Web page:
Of course, with younger children it's harder to answer questions about the future, and the majority of schools are aware of this. Some classes may start teaching from four years old, others from six years, others from eight. The professional full-time school will usually not accept students below the ages of eleven or even fourteen, in the hopes that those children that attend are more aware of their future ambitions and ready to commit. If your child is too young to answer the above question, then ask yourself what talents they show and how you would like to help nurture these talents; perhaps you are wanting something such as part-time school with in-house agency to give them a chance to explore a potential, professional future, or maybe a simple introduction to the arts to learn new skills and develop their confidence is more suitable (e.g. an after school club).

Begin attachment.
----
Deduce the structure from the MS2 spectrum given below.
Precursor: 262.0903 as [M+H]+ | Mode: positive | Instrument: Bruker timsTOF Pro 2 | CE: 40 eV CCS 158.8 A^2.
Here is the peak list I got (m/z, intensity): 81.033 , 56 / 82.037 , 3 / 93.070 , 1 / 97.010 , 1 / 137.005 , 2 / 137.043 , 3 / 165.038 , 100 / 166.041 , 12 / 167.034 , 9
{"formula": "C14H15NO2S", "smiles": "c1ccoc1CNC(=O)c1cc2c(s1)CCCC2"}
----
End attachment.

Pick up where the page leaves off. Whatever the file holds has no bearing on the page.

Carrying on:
For children old enough to know their future ambitions, a more in-depth decision can be made! Are they wanting to commit fully to a performing arts education? If so, are they ready to do so? Or do they wish to continue in normal education whilst pursuing their interest in the performing arts on the side? Perhaps they'd rather pursue performing arts at a later stage, be it a specialist college when they are sixteen or a performing arts degree when they turn eighteen. If they do decide and finances allow for them to enter into a performing arts school full time, the tricky question of whether their talent matches their ambition comes into play. Auditions are a requirement for many performing arts schools, and not only for the full-time kind but also part-time and Saturday schools. Renowned full-time schools, such as Italia Conti and Sylvia Young's, regularly offer full and half scholarships for those whose talents and commitment are proven. If your child is slightly older (in their teens) and is whole-heartedly committed to a career in music with the talent to match, you may want to consider institutions such as the Brit School.